Even if you are not consciously aware of this, the environment in which we live can affect us, and not just aesthetically. It can hurt or help our health and our mental well-being in a variety of ways.

Of course, smog, emissions, and other harmful air pollutants of the urban areas can lead and contribute to serious health issues—including life-threatening health problems including heart disease, lung cancer, and even stroke—but that’s not all.

There are also hazardous waste materials—trash such as batteries, old computer or printer parts, broken or unbroken glasses—which get left behind or were improperly disposed of by previous owners.

If these are lying around on your property or surrounding areas—on the curbs, abandoned lots—it can lead to cuts, infections, and other accidental injuries. It can even poison the soil or water, affecting not only you and other people but also the wildlife and plants.

Mental Landscapes

The environment can not only affect our physical health but some elements also affect our mental well-being.

For example, an overcrowded city has many noises throughout it—cars stuck in traffic and honking their horns, the loud sirens of the ambulance or police cars, your neighbors blasting their music and television—that often causes us irritation and stress.

A more subtle example is the feeling of sensory overload some people may feel in a cluttered or disorganized interior or exterior home environment. Dark or dimly lit places can also affect an alarm response. When a person feels unsafe, the sense of security that is essential for a person’s well-being and health is denied. Anxiety and chronic stress levels may increase.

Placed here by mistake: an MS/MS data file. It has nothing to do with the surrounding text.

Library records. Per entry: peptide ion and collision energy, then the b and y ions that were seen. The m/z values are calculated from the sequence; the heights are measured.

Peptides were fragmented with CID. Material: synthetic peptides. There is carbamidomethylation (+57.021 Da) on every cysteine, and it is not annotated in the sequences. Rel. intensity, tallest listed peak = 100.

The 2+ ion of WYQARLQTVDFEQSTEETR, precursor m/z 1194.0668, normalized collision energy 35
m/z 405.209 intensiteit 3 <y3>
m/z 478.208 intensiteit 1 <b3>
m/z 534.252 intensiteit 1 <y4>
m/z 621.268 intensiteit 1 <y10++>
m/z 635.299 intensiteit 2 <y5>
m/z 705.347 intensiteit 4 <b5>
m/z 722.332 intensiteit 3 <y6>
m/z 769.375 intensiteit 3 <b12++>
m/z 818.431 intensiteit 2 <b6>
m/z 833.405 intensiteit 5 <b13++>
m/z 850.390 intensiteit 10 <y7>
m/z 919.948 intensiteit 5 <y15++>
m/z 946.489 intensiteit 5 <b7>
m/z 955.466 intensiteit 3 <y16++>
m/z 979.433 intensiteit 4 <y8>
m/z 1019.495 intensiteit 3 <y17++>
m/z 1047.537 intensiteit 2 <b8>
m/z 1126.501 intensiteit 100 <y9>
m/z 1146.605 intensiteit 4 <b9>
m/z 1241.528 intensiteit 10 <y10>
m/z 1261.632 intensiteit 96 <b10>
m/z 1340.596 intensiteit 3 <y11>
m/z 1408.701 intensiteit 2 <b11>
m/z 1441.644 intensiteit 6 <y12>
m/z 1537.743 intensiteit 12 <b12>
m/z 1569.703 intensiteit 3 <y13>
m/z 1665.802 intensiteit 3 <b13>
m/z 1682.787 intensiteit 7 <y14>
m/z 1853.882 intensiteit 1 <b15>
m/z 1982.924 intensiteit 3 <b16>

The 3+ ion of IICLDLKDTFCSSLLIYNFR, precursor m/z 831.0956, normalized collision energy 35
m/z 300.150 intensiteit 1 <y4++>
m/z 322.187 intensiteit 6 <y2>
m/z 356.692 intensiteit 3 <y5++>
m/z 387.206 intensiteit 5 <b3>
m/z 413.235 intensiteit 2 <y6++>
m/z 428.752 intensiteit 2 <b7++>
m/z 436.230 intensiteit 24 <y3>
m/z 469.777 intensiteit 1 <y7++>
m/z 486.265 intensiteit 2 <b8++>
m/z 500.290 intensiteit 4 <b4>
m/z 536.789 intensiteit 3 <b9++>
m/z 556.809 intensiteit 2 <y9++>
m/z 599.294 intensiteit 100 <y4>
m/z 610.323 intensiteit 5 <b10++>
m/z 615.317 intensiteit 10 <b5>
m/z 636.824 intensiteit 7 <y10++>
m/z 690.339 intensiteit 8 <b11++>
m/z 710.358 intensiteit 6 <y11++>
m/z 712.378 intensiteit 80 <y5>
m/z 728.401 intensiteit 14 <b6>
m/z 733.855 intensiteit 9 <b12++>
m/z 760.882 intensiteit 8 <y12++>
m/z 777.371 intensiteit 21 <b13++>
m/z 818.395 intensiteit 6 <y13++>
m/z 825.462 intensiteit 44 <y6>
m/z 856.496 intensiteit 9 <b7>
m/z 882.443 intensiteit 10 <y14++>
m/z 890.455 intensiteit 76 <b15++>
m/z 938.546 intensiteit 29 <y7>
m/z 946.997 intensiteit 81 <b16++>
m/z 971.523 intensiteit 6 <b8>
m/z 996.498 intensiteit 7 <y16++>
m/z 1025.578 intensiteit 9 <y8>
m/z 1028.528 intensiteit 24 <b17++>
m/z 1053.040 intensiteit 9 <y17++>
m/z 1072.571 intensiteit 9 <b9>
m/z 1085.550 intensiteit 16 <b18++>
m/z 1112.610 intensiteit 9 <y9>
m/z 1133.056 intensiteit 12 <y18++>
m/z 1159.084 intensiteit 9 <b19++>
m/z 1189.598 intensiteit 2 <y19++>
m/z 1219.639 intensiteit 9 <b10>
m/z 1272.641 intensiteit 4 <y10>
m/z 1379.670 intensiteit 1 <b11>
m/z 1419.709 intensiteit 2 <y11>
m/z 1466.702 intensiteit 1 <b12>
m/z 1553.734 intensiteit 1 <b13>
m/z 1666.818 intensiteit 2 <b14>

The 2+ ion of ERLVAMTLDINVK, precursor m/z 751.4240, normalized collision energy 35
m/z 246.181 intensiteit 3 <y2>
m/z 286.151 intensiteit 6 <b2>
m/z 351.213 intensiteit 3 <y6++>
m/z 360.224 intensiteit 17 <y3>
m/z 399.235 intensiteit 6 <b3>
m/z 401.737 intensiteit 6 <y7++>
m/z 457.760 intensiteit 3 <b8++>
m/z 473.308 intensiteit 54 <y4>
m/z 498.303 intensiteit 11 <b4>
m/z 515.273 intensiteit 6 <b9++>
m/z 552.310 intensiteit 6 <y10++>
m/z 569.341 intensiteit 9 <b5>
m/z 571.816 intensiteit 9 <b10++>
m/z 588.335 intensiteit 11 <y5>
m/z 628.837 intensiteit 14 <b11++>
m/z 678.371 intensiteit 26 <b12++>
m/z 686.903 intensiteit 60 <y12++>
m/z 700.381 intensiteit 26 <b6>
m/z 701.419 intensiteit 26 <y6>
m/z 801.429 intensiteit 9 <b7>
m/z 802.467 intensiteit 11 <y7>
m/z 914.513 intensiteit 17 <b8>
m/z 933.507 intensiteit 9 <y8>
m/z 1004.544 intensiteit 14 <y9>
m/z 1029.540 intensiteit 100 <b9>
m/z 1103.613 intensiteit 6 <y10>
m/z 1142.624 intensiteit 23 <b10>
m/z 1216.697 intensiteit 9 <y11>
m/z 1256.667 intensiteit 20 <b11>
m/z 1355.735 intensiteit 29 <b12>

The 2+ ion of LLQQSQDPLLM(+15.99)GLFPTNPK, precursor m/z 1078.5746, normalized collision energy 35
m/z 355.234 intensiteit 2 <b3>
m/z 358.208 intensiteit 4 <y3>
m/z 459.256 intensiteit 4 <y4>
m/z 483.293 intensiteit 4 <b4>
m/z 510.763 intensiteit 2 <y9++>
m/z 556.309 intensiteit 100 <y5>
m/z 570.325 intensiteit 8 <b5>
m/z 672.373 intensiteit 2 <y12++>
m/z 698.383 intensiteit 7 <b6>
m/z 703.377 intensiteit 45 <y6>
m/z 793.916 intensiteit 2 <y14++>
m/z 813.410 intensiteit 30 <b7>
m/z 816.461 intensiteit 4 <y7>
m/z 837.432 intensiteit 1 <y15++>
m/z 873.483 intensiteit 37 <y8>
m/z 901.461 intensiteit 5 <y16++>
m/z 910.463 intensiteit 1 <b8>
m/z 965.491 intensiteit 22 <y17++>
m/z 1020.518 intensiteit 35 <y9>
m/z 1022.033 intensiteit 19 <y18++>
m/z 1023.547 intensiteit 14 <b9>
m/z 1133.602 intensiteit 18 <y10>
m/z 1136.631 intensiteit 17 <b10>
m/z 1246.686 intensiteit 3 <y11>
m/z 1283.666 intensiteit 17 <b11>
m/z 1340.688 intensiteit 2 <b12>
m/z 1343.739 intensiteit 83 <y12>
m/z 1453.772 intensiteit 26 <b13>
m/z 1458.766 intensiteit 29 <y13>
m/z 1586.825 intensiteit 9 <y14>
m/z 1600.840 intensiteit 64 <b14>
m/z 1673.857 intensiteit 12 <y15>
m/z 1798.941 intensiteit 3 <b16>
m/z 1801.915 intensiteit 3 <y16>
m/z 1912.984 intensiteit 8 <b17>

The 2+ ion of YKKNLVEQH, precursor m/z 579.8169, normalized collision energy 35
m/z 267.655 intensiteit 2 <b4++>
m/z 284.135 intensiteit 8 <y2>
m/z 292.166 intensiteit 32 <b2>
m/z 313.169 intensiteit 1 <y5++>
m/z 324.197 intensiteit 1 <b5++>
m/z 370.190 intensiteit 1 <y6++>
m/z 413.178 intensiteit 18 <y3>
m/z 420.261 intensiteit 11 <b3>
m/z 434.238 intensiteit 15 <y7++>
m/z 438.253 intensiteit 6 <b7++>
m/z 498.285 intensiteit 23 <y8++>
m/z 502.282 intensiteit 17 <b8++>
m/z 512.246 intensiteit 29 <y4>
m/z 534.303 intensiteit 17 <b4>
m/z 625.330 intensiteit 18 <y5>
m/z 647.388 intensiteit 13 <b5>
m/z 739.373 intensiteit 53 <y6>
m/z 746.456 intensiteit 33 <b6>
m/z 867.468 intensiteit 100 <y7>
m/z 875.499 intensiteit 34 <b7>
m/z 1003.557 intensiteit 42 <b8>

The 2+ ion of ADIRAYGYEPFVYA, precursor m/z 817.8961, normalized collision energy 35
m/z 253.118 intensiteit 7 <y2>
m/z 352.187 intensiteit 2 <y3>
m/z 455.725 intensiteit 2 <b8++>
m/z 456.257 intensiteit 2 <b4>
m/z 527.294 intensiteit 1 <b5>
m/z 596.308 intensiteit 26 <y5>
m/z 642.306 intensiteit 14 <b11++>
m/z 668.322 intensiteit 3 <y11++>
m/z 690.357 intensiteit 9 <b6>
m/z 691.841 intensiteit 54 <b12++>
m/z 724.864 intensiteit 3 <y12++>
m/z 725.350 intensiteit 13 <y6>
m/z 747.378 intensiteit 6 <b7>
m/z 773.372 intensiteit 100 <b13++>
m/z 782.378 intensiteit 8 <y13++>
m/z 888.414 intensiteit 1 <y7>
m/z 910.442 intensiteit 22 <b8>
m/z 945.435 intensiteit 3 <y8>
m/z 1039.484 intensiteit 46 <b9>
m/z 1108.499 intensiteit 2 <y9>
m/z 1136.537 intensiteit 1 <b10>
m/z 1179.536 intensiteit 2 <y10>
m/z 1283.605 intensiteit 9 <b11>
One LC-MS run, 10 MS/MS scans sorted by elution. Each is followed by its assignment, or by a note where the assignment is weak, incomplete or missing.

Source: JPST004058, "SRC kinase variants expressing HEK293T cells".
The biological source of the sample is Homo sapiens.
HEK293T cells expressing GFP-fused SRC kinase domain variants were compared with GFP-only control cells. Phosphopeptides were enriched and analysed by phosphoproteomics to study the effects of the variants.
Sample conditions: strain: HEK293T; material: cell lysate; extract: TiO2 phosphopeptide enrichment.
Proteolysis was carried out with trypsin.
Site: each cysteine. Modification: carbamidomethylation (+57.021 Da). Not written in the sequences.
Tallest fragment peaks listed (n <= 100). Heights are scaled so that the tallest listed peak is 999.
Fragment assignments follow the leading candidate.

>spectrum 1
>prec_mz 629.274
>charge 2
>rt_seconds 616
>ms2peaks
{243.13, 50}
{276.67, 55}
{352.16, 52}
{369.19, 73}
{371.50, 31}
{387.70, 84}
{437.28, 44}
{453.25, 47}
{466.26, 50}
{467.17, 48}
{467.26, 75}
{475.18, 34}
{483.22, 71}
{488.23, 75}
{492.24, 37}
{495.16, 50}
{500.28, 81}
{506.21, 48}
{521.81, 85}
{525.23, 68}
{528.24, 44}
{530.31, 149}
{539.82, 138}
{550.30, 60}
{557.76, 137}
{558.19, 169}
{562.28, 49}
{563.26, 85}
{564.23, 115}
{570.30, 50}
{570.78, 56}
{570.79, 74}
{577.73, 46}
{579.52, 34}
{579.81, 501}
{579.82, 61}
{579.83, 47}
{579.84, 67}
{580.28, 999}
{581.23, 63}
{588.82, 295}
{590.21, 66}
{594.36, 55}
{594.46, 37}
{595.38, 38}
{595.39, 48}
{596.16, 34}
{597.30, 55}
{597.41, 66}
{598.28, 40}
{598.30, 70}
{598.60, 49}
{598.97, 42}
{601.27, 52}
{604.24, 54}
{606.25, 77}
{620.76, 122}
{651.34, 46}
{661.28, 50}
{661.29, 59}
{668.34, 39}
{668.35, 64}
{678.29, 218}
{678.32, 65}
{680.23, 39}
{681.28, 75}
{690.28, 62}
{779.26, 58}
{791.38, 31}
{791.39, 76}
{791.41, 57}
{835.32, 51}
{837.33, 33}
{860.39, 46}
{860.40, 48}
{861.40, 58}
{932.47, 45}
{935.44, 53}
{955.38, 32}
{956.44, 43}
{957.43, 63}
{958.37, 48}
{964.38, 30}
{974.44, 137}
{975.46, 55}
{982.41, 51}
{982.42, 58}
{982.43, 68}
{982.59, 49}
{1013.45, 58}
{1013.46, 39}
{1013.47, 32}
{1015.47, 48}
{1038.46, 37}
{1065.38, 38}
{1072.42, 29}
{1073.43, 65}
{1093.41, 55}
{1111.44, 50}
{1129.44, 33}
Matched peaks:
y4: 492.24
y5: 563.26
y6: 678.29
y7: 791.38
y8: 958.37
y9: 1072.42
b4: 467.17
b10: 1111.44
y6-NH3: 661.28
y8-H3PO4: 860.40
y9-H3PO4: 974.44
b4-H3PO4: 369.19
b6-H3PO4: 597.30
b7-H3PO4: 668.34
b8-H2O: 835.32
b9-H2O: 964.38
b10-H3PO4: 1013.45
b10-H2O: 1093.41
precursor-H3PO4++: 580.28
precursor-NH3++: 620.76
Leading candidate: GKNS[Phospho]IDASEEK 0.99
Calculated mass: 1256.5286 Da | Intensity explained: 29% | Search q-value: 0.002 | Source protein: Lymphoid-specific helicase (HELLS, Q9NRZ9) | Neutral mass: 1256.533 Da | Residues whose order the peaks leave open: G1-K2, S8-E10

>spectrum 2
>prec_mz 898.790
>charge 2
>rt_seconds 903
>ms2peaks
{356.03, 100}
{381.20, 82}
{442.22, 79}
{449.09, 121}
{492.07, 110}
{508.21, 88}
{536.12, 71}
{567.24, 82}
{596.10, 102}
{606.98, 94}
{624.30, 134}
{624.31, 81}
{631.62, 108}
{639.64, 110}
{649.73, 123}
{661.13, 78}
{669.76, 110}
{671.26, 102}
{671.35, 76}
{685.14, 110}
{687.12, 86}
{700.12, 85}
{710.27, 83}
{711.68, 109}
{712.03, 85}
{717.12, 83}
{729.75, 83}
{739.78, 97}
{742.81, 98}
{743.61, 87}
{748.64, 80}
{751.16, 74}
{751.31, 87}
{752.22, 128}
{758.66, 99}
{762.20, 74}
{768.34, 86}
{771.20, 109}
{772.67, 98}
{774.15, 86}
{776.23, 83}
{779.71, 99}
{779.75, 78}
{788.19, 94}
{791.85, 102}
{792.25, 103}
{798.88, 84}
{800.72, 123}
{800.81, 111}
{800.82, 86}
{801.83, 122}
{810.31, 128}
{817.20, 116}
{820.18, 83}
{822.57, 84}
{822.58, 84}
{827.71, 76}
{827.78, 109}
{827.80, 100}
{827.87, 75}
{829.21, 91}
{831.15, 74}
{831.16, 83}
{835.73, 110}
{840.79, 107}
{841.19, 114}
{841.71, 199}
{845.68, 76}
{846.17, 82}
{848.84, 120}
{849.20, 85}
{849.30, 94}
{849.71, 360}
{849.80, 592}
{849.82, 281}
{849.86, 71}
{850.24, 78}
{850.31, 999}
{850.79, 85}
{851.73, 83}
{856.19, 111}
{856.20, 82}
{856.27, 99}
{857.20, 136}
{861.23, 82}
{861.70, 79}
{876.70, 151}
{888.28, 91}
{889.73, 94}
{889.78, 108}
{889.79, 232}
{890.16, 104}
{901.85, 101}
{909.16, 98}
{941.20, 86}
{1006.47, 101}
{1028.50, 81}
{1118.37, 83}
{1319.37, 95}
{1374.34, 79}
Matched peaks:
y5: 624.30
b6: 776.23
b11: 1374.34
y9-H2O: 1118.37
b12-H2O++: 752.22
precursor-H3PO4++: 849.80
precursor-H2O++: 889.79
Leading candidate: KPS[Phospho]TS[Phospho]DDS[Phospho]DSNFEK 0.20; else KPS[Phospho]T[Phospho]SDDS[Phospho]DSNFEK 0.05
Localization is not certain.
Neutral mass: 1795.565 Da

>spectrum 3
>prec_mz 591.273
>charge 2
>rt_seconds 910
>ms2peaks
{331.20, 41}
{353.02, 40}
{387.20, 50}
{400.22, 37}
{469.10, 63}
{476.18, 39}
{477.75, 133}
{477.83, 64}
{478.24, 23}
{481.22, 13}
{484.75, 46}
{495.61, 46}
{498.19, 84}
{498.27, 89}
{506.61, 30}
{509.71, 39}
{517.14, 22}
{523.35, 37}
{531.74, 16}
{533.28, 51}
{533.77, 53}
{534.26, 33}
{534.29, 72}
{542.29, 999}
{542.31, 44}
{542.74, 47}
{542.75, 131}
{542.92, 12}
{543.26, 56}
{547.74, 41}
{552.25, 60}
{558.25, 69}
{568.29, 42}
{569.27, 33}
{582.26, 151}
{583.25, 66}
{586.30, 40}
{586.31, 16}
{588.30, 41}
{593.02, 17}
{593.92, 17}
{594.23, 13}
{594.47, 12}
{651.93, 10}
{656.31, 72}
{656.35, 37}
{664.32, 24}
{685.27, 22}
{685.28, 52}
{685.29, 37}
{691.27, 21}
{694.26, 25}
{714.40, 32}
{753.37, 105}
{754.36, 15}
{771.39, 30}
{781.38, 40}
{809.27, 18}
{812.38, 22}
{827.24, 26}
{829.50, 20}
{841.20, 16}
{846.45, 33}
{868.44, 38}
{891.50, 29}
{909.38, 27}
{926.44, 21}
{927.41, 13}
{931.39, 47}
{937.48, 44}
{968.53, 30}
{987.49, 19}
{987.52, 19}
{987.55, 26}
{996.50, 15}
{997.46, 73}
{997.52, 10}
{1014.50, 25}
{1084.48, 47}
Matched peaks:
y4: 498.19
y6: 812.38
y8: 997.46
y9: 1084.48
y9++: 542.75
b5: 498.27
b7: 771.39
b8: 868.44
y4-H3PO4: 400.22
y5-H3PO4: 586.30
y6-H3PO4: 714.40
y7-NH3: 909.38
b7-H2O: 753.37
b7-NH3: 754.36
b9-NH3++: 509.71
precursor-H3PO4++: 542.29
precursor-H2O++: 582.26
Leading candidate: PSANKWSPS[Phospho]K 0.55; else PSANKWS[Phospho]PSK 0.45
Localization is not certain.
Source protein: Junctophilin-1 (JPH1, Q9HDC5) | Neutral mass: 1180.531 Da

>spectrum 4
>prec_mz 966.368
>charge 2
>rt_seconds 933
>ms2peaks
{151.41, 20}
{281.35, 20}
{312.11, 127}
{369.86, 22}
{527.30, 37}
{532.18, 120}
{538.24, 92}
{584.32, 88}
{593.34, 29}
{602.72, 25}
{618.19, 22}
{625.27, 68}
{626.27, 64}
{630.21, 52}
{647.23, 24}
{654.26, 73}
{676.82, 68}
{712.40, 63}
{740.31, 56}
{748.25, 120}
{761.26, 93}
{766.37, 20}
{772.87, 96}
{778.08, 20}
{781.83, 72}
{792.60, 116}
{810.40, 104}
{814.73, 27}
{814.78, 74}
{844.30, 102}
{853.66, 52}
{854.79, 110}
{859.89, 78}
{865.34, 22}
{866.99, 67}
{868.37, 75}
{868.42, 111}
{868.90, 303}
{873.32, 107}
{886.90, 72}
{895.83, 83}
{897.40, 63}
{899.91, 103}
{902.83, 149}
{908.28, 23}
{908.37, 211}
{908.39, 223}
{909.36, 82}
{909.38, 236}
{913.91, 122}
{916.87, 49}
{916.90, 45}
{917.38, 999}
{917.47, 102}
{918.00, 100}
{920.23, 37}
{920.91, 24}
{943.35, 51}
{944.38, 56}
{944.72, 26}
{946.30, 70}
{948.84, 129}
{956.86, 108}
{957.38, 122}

Such negative environments also may affect one’s mental health, causing negative feelings that can trigger higher levels of stress, social isolation, and mental fatigue, and may develop into anxiety, depression, or other mental illnesses.

The Dangers of Mental Illness

Mental illness is a dangerous disease that affects the lives of millions of people, according to government statistics. In 2016, about 18.3 percent or 44.7 million Americans aged 18 and above suffered from mental illness.

Among the factors that can contribute to the development of mental illnesses are unfortunate life events (dysfunctional family, sexual or physical abuse, poverty), trauma and post-traumatic stress, nutrient deficiency, social, psychological, biological (genetics, disease), and even toxins in the environment.

The longer these factors remain uncorrected, the longer it takes to receive treatment for the mental health consequences, the worse the condition may become and the harder to treat and recover from.

Mental illness affects our daily activities to varying degrees, from mild to severe. It can negatively impact our work, school, and social lives, causing instability. It can lead to chronic pain and other physical health issues and even, in severe cases, to life-threatening situations.

For one thing, in an attempt to self-medicate for mental health problems, many people turn to alcohol, drugs, and other substances, leading to addiction on top of mental illness: dual diagnosis, a more difficult condition to treat.

Mental health can be improved and addiction prevented by addressing the factors which contribute to the illness. Landscape architecture has rehabilitated physically toxic sites. It also can rehabilitate mental landscapes.


Author Bio: Patrick Bailey is a professional writer mainly in the fields of mental health, addiction, and living in recovery. He attempts to stay on top of the latest news in the addiction and the mental health world and enjoy writing about these topics to break the stigma associated with them.